Soccer is an excellent way to build endurance, improve speed and stay in shape, all while enjoying being a part of a team. Nevertheless, soccer does involve quick start-and-stop motions and physical contact, which can lead to injury. The risk of injury is no reason not to play soccer however. Players simply need to be aware of the risks and know what steps they can take to play as safely as possible.
Sprains and strains are very common injuries in soccer, with varying forms of severity. Other injuries could include stress fractures and muscle strains from repeated overuse and direct blows to the body. Soccer players are also prone to shin splints, patellar tendinitis, and Achilles tendinitis. These injuries occur in the lower extremities, whereas neck sprains and concussions are common in the upper extremities. Injuries to the head, neck face are sometimes unavoidable. Just like wrist sprains, fractures and shoulder dislocations are unfortunately common due to falls and player-to-player contact.
The best place to start in prevention of these injuries is to have a pre-season physical examination and follow your doctor’s recommendations during the season. Using well-fitting cleats and shin guards is important in prevention. Molded and multi-studded cleats may be safer than screw-in cleats. Stay hydrated when out on the field and maintain proper fitness throughout the sport’s season. Injury rates are known to be higher in athletes who have not adequately prepared physically and remember to stretch adequately before and after your time on the field. After being inactive in the sport, progress gradually back to full-contact soccer through activities such as aerobic conditioning, agility training, and strength training.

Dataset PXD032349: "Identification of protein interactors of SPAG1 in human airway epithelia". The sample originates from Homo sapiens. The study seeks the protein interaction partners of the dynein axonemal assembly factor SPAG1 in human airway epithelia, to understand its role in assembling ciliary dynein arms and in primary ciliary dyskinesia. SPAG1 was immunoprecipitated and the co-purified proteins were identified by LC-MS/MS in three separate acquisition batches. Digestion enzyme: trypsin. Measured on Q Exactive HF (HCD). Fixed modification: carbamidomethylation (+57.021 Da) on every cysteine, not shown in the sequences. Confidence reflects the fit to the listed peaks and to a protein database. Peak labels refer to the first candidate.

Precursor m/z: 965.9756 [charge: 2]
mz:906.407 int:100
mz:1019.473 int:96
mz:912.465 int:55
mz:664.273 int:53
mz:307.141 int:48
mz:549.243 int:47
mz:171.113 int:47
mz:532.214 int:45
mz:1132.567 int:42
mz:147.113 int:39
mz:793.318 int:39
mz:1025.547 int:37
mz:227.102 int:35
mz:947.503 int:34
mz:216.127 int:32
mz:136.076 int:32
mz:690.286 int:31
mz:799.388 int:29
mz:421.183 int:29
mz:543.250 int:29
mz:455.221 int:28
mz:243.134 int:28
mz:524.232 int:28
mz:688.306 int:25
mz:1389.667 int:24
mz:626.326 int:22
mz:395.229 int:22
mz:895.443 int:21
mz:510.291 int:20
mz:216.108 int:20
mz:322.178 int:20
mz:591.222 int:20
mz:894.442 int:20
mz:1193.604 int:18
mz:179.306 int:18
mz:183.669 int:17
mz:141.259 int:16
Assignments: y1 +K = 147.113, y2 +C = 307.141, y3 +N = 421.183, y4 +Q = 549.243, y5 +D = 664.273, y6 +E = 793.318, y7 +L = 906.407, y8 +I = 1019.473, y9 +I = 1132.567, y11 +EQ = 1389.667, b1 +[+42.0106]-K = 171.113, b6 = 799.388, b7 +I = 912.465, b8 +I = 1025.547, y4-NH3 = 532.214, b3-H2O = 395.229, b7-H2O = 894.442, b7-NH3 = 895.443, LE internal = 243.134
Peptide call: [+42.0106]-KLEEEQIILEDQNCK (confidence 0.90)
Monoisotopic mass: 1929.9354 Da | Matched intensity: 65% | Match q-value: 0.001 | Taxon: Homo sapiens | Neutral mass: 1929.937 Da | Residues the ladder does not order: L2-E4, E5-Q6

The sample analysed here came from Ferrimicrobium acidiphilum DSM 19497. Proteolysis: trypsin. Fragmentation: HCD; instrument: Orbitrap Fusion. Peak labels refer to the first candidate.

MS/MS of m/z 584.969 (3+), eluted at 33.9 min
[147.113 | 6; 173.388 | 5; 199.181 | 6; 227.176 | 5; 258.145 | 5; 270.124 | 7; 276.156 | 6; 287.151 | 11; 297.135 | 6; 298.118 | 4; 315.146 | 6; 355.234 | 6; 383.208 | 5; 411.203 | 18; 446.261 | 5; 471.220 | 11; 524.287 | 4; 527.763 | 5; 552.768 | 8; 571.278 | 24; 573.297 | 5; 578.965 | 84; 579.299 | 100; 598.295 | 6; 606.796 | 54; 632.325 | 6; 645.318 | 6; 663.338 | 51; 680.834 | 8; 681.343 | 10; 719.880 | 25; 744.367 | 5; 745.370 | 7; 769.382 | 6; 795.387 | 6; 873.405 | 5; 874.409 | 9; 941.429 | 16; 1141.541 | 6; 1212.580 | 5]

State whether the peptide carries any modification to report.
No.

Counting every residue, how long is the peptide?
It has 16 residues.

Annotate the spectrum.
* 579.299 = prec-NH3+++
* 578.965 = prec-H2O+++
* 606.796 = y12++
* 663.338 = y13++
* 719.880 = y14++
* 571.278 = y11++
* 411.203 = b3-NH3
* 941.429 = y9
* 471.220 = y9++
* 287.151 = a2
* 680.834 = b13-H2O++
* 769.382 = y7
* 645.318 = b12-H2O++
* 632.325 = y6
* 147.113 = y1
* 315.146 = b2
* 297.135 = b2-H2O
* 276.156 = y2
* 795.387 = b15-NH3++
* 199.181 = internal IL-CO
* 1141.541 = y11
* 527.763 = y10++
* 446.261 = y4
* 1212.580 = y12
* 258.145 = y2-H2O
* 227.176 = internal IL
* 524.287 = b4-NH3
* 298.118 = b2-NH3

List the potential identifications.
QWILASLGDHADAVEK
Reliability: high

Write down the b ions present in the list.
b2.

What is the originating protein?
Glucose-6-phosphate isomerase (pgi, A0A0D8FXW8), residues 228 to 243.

Some of the greatest advice in preventing soccer injuries is to avoid overuse injuries. When it comes to the health of your body, more is not always better. Many sports medicine experts believe that it is helpful to take at least one season off each year. Although it’s hard, try to avoid the pressure that is now forced on many young athletes to over-train. Always listen to your body and decrease training time and intensity if pain or discomfort continues to increase. It will reduce the risk of injury and help avoid “burn-out.” Most injuries can be prevented to an extent. The last thing anyone wants to do is put an early end to his/her soccer career because they didn’t listen to their body and take care of themselves. As always, speak with a sports medicine professional if you have any concerns about injuries or soccer injury prevention strategies.
In order to keep kids and adults out on the field long-term and enjoy the sport of soccer, injury prevention, early detection, and treatment are significantly important.